One of my photographic heros is on the cover, Joel Meyerowitz. Joel is still very active and his career and work just seem to continue to grow. The interview and photos in the magazine are magic. The issue is not as slick as the more recent ones. The paper is more pulpy and I must admit I like it. It has more heft. More weight. Mostly in black and white, making the color page pop & surprise.
Joel looks so happy on the cover. Now he seems more intense — might just be the moment, pose or photographer, of course. Then again it might be that he has matured — see his advice at the end of this post — maybe he took it. I met Joel a little later than 1990 at the DNA gallery in Provncetown. He was showing some work there and we bought a very large piece that he had scanned from street work he did in the 1970’s then processed it in Photoshop — this was around 1995 — and tiled it printing the tiles to create and print something like 3 feet by 4 feet. He told me he had taken the time to master Photoshop — ahead of 90% of the photography world I believe.
The entire issue of Provincetown Arts is like a time capsule. Its great to read articles by John Grillo and Tony Vevers and to see ads for shows of their work back then. They are still active and John is in his later 80’s now I believe. We always go to see his work at the Cove Gallery in Wellfleet when we are on the Cape. Once we move there (we are planning to do that this year now that we are both retired) we will be able to go to openings at times when we are not on ‘vacation.’
See what I mean. Its nice and pulpy.
The back cover is an ad for the Cherry Stone Gallery. It closed except by appointment a few years ago. Sall Nerber was the owner and what a great person she is. Her gallery had local artists showing for the first time as well as – well – Robert Motherwell. In the 2006 issue of the magazine there is a tribute to Sally and the Cherry Stone and I think it was the next year that it closed.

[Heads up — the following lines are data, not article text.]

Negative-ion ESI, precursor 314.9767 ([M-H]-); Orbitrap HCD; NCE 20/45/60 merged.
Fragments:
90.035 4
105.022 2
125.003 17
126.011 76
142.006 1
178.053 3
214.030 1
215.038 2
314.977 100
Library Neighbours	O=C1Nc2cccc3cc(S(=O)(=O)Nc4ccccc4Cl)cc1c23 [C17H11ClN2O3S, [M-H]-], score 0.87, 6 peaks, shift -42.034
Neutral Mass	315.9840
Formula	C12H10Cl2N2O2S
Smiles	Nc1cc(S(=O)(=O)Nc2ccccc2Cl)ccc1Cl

Finally here is a quote from the interview with Joel. His advice is good:
After he says that taking a photo is easy —
‘you press a button’ — Joel is asked if that’s what he teaches his students. His answer:
“I tell them that if they learn to pay attention carefully enough and to be mindful of their own instincts, they might reveal something necessary to their own growth, and to their understanding if what the world’s signals are, for the world is full of signs. Photography is a demanding and difficult form, yet worthy and profound. It takes the endurance of a tough personality to stick with it. It takes time to see the evolution of one’s work. That is done through the discipline of doing it over long periods of time and believing that the work will teach you something about the medium., about yourself, and about life.”
Joel has lived up to his own words for the last 20 years and for at least 20 before that. He is a modern master and we are lucky to have still working hard and paying attention. And I am very glad to not have thrown this magazine out. Its a keeper!
Woke up this morning to read that Jeanne-Claude, the partner of Christo has died of complications of a brain aneurysm after taking a fall. In the words of Manuela Hoelterhoff in Bloomberg this morning: “Like the projects she created over the decades with her husband, Christo, Jeanne-Claude is no longer here, but the memory of her will linger.” They seemed to me to be a product of a former age — and now with this passing they are.